Friday, January 25, 2019


There are two moments in this week's parsha central to the narrative of the revelation and transmission that establish a baseline: Torah is essentialist and binary.

(The much-touted “six genders” theory proves the binary rule: the androgynos is forced to follow the chumras of each gender; the tumtum, whose gender is undetermined, is ultimately either one or the other; the saris is male; the ailonis female.  But we digress.)

Yet it is that very binarism that makes it flexible towards what one might term either “Orthodox feminism” or “feminist Orthodoxy”.

It must also be noted that the two pesukim that set up that binary—כה תאמר לבית יעקב ותגיד לבני ישראל on the one hand, and אל־תגשו אל־אשה on the other—are often misunderstood, sometimes deliberately, by those either trying to prove that the Torah gender definitions mandate restrictive gender roles, and/or that the Torah is invariably androcentrist and/or misogynist.

The אל־תגשו אל־אשה issue has been oft overplayed to the point that a radical feminist notion of an androcentric Torah that excludes women: aside from this imperative ostensibly only being directed at men (never mind that כה תאמר לבית יעקב ותגיד לבני ישראל should indicate that not only were women included, they went first), there are actual questions raised by Tosfos in Yevamos 46a that question whether women had a “diminished” experience at Har Sinai.  Ultimately this is solved tautologically (“The women had to have immersed, because if they did not, by what method would they have entered into the Jewish People?”), but even that indicates that the conventional wisdom with regard this question is to ultimately be inclusive rather than exclusive.

The posuk כה תאמר לבית יעקב ותגיד לבני ישראל delineates an ostensibly invariably traditional approach to gender divisions in education, to the point that not only are separate schools mandated, but even the educational tracks are supposed to be divided; this comes into play most often in discussions regarding women learning Gemara.  Without going too far into the controversy that persists even today, one work in particular by a non-feminist scholar—Shoshana Pantel Zolty’s 1993 “And All Your Children Shall be Learned: Women and the Study of Torah in Jewish Law and History”—provides ample historical evidence that if there was ever a “ban” on women studying Torah sheba’al peh, it was observed much more in the breach, and for so long that the truly “modern”/“innovative”, less “traditional” approach might be the more recent attempts to ban it (and the successful bans in Chassidic circles).

The other distortion comes from the notion that a “curse”—in this case, the curses of Eve—are ipso facto directives, and attempts to alleviate them flaunt Divine will.  One wonders whether one should note that it was the Catholic Church that mandated that women receive no pain relief during childbirth until 1949 owing to Genesis 3:16 if one wants to consider how Jewish this notion is; either way, as TB AZ 22b notes, ma’amad Har Sinai (hence the connection to this weeks parsha) alleviated some of the more pervasive זוהמא (or “moral contamination”), which should indicate for propitious conditions for working towards alleviating her curses.

The irony of quoting Rav Soloveichik on this issue must be noted, as he was clearly uncompromising on certain issues regarding the metaphysical feminine; referring to metaphysical chazakot regarding women, and specifically “tav lemetav tan du milemetav armelu”, the Rav asserted that questioning that “metaphysical curses rooted in feminine personality; this is not a psychological fact, it is an existential fact” render one an apostate; yet it also must be noted that he famously taught Talmud to women, which still causes no end of controversy even today.  Regarding the metaphysical “tav lemetav tan du milemetav armelu”, beyond the question of whether a woman actually would rather want to actually either remain with “trouble” rather than be alone, it would seem that certain mekoros argue against the ontology of this interpretation, specifically (but not limited to): in an individual case, the Mishnah on TB Kesuvos 77a that delineates where a man who proves impossible to physically live with is compelled to grant a get, and what some call the “shidduch crisis gemara” on Kesuvos 82b, where women en masse revised to marry until the general terms of the kesuva were altered so that wives and there families received more equitable distributions and so husband’s families couldn’t hide the attached assets.   Additionally, the statement itself appears five times in the Talmud, expanding the parameters of its definition and application enough from within the halachic system that “more recent responsa reflect a change in the deterministic approach and construe it more flexibly. They demonstrate a venue to apply the law differently to changing perceptions and social norms.”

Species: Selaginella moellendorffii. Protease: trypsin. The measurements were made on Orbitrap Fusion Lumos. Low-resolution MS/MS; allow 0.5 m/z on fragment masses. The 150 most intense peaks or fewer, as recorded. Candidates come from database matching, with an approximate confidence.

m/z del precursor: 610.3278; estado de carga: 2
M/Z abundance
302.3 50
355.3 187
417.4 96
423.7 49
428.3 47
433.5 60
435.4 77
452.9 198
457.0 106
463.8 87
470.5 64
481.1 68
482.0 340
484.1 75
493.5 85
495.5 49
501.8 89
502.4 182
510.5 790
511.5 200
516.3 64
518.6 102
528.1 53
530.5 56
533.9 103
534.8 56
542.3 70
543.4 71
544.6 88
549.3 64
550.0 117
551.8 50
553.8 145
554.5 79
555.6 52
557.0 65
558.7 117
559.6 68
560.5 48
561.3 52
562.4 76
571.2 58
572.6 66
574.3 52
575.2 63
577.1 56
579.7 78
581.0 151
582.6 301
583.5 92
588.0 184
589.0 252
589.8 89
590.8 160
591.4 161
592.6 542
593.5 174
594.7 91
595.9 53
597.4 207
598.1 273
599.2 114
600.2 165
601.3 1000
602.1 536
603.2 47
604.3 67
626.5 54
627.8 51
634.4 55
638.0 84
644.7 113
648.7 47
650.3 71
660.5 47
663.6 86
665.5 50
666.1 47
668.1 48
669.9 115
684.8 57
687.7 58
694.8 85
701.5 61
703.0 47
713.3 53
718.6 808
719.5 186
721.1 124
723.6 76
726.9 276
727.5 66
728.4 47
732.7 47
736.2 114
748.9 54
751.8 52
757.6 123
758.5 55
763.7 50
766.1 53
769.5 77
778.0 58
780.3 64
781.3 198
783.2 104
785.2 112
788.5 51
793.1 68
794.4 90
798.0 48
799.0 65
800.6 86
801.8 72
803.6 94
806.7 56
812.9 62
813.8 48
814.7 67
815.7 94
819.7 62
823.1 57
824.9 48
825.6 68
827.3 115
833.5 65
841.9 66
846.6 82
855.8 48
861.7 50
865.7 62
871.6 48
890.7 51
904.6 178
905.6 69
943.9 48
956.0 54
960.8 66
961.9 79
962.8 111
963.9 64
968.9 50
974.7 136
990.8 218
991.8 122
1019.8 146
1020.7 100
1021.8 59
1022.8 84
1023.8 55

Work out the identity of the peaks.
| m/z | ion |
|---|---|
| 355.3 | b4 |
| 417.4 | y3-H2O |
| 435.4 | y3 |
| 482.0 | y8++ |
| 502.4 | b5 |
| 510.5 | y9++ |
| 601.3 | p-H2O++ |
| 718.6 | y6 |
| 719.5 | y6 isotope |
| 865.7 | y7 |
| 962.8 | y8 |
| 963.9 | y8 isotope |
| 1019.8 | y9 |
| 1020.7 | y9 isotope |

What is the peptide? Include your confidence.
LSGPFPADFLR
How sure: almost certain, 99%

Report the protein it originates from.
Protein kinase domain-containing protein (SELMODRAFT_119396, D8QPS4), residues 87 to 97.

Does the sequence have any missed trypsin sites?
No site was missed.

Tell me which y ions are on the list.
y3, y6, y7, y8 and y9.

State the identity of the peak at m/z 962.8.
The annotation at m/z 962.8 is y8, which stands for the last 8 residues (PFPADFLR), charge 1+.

However, ironic as it may remain, one can encapsulate the approach towards Sinaitic binarism by paraphrasing what the Rav said about halacha: it’s not a ceiling, but a floor.  The relationship between binarism and women’s roles should follow TB Taanis 20b: “be flexible like a reed, and not rigid like a cedar”.

But don’t take my word for it:

One of the best treatments of this topic is Berel Lerner’s "The Ten Curses of Eve (an unpublishable article on women in Judaism)"; he explains: Non-Orthodox publications refused to print it unless I made it more stringently critical of Orthodoxy, while Orthodox publications found it too hot to handle. Since I remained unwilling to change its conclusions to make it more congenial to the views of various editors, it remains unpublished.

And his conclusion encapsulates the issues better than most:

“[A]lert and thoughtful students of traditional texts [] are bound to discover that the notion that the roles of women in Jewish life are equal in dignity and importance to those of men is an essentially modern notion formulated in response to modern concerns and conditions…One might say that full respect for the role of women is a truth of the Torah which has remained hidden from the eyes of earlier generations, waiting for us to be its discoverers. However, we cannot pretend that those earlier generations had already made this discovery. That would be a fabrication of history and a sin against intellectual honesty.”